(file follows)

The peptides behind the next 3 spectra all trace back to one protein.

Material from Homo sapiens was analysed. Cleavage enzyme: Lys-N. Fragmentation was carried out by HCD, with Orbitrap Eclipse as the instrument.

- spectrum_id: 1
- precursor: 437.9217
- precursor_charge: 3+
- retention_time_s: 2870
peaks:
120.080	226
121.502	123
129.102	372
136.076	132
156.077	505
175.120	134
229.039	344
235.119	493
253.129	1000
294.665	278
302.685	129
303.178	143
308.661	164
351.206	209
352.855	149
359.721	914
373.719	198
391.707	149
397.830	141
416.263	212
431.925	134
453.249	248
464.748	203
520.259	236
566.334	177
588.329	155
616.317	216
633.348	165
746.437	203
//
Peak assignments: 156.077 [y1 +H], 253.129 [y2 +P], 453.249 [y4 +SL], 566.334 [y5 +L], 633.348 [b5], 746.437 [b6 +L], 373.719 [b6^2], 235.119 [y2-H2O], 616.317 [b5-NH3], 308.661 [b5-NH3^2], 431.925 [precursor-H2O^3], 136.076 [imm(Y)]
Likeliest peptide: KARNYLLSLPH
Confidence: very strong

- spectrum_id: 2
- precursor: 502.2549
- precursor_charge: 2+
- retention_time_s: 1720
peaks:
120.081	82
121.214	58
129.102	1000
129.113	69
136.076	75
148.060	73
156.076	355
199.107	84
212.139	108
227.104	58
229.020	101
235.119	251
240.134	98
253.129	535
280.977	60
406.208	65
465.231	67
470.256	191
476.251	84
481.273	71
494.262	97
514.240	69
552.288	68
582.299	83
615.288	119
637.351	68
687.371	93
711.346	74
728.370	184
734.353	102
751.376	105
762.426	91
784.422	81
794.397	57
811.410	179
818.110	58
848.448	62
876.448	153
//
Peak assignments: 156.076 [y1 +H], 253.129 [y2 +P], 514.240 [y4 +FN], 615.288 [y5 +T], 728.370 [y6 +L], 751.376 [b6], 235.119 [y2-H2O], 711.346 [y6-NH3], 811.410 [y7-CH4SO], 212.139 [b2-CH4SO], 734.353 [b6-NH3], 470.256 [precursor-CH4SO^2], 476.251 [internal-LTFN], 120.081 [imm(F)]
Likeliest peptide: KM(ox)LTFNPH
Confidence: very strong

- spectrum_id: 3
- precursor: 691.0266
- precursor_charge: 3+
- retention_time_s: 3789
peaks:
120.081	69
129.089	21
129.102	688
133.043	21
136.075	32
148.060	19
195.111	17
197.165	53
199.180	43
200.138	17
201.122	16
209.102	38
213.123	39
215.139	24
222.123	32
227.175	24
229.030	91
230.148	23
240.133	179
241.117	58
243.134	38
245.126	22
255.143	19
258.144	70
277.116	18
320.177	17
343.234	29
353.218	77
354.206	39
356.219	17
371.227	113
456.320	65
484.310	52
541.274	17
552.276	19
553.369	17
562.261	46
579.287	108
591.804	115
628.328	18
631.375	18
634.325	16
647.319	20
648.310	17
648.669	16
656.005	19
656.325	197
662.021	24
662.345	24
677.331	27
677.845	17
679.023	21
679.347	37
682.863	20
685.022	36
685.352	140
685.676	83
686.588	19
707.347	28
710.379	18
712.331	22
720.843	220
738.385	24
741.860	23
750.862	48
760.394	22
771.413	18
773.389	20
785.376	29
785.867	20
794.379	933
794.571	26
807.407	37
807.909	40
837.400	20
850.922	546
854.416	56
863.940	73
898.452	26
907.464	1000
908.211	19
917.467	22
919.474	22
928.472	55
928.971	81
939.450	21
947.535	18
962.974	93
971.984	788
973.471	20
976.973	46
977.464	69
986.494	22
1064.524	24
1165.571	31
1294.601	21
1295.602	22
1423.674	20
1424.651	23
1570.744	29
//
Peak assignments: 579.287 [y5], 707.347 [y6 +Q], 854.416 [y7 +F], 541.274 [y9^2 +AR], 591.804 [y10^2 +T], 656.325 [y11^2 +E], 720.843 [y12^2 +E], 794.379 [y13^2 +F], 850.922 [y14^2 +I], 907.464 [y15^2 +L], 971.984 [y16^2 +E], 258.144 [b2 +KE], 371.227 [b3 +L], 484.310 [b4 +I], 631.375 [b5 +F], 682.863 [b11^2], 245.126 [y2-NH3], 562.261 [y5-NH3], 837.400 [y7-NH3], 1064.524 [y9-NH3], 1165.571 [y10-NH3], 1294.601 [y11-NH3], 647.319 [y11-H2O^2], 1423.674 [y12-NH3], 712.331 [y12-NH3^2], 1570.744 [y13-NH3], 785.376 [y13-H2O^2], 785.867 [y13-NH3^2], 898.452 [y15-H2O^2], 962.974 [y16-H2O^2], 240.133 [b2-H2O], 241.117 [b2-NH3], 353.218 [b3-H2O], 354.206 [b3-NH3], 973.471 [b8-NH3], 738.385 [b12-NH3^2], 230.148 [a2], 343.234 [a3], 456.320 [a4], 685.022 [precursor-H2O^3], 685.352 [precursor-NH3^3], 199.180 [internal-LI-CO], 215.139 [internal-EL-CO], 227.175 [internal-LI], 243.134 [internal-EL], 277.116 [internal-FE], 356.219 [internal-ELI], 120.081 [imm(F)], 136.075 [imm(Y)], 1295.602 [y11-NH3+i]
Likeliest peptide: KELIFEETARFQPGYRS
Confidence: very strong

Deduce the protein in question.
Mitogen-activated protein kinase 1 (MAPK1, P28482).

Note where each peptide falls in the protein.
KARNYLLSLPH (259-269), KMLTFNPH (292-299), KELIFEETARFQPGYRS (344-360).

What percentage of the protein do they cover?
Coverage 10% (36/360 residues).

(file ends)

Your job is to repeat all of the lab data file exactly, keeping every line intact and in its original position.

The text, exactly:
The peptides behind the next 3 spectra all trace back to one protein.

Material from Homo sapiens was analysed. Cleavage enzyme: Lys-N. Fragmentation was carried out by HCD, with Orbitrap Eclipse as the instrument.

- spectrum_id: 1
- precursor: 437.9217
- precursor_charge: 3+
- retention_time_s: 2870
peaks:
120.080	226
121.502	123
129.102	372
136.076	132
156.077	505
175.120	134
229.039	344
235.119	493
253.129	1000
294.665	278
302.685	129
303.178	143
308.661	164
351.206	209
352.855	149
359.721	914
373.719	198
391.707	149
397.830	141
416.263	212
431.925	134
453.249	248
464.748	203
520.259	236
566.334	177
588.329	155
616.317	216
633.348	165
746.437	203
//
Peak assignments: 156.077 [y1 +H], 253.129 [y2 +P], 453.249 [y4 +SL], 566.334 [y5 +L], 633.348 [b5], 746.437 [b6 +L], 373.719 [b6^2], 235.119 [y2-H2O], 616.317 [b5-NH3], 308.661 [b5-NH3^2], 431.925 [precursor-H2O^3], 136.076 [imm(Y)]
Likeliest peptide: KARNYLLSLPH
Confidence: very strong

- spectrum_id: 2
- precursor: 502.2549
- precursor_charge: 2+
- retention_time_s: 1720
peaks:
120.081	82
121.214	58
129.102	1000
129.113	69
136.076	75
148.060	73
156.076	355
199.107	84
212.139	108
227.104	58
229.020	101
235.119	251
240.134	98
253.129	535
280.977	60
406.208	65
465.231	67
470.256	191
476.251	84
481.273	71
494.262	97
514.240	69
552.288	68
582.299	83
615.288	119
637.351	68
687.371	93
711.346	74
728.370	184
734.353	102
751.376	105
762.426	91
784.422	81
794.397	57
811.410	179
818.110	58
848.448	62
876.448	153
//
Peak assignments: 156.076 [y1 +H], 253.129 [y2 +P], 514.240 [y4 +FN], 615.288 [y5 +T], 728.370 [y6 +L], 751.376 [b6], 235.119 [y2-H2O], 711.346 [y6-NH3], 811.410 [y7-CH4SO], 212.139 [b2-CH4SO], 734.353 [b6-NH3], 470.256 [precursor-CH4SO^2], 476.251 [internal-LTFN], 120.081 [imm(F)]
Likeliest peptide: KM(ox)LTFNPH
Confidence: very strong

- spectrum_id: 3
- precursor: 691.0266
- precursor_charge: 3+
- retention_time_s: 3789
peaks:
120.081	69
129.089	21
129.102	688
133.043	21
136.075	32
148.060	19
195.111	17
197.165	53
199.180	43
200.138	17
201.122	16
209.102	38
213.123	39
215.139	24
222.123	32
227.175	24
229.030	91
230.148	23
240.133	179
241.117	58
243.134	38
245.126	22
255.143	19
258.144	70
277.116	18
320.177	17
343.234	29
353.218	77
354.206	39
356.219	17
371.227	113
456.320	65
484.310	52
541.274	17
552.276	19
553.369	17
562.261	46
579.287	108
591.804	115
628.328	18
631.375	18
634.325	16
647.319	20
648.310	17
648.669	16
656.005	19
656.325	197
662.021	24
662.345	24
677.331	27
677.845	17
679.023	21
679.347	37
682.863	20
685.022	36
685.352	140
685.676	83
686.588	19
707.347	28
710.379	18
712.331	22
720.843	220
738.385	24
741.860	23
750.862	48
760.394	22
771.413	18
773.389	20
785.376	29
785.867	20
794.379	933
794.571	26
807.407	37
807.909	40
837.400	20
850.922	546
854.416	56
863.940	73
898.452	26
907.464	1000
908.211	19
917.467	22
919.474	22
928.472	55
928.971	81
939.450	21
947.535	18
962.974	93
971.984	788
973.471	20
976.973	46
977.464	69
986.494	22
1064.524	24
1165.571	31
1294.601	21
1295.602	22
1423.674	20
1424.651	23
1570.744	29
//
Peak assignments: 579.287 [y5], 707.347 [y6 +Q], 854.416 [y7 +F], 541.274 [y9^2 +AR], 591.804 [y10^2 +T], 656.325 [y11^2 +E], 720.843 [y12^2 +E], 794.379 [y13^2 +F], 850.922 [y14^2 +I], 907.464 [y15^2 +L], 971.984 [y16^2 +E], 258.144 [b2 +KE], 371.227 [b3 +L], 484.310 [b4 +I], 631.375 [b5 +F], 682.863 [b11^2], 245.126 [y2-NH3], 562.261 [y5-NH3], 837.400 [y7-NH3], 1064.524 [y9-NH3], 1165.571 [y10-NH3], 1294.601 [y11-NH3], 647.319 [y11-H2O^2], 1423.674 [y12-NH3], 712.331 [y12-NH3^2], 1570.744 [y13-NH3], 785.376 [y13-H2O^2], 785.867 [y13-NH3^2], 898.452 [y15-H2O^2], 962.974 [y16-H2O^2], 240.133 [b2-H2O], 241.117 [b2-NH3], 353.218 [b3-H2O], 354.206 [b3-NH3], 973.471 [b8-NH3], 738.385 [b12-NH3^2], 230.148 [a2], 343.234 [a3], 456.320 [a4], 685.022 [precursor-H2O^3], 685.352 [precursor-NH3^3], 199.180 [internal-LI-CO], 215.139 [internal-EL-CO], 227.175 [internal-LI], 243.134 [internal-EL], 277.116 [internal-FE], 356.219 [internal-ELI], 120.081 [imm(F)], 136.075 [imm(Y)], 1295.602 [y11-NH3+i]
Likeliest peptide: KELIFEETARFQPGYRS
Confidence: very strong

Deduce the protein in question.
Mitogen-activated protein kinase 1 (MAPK1, P28482).

Note where each peptide falls in the protein.
KARNYLLSLPH (259-269), KMLTFNPH (292-299), KELIFEETARFQPGYRS (344-360).

What percentage of the protein do they cover?
Coverage 10% (36/360 residues).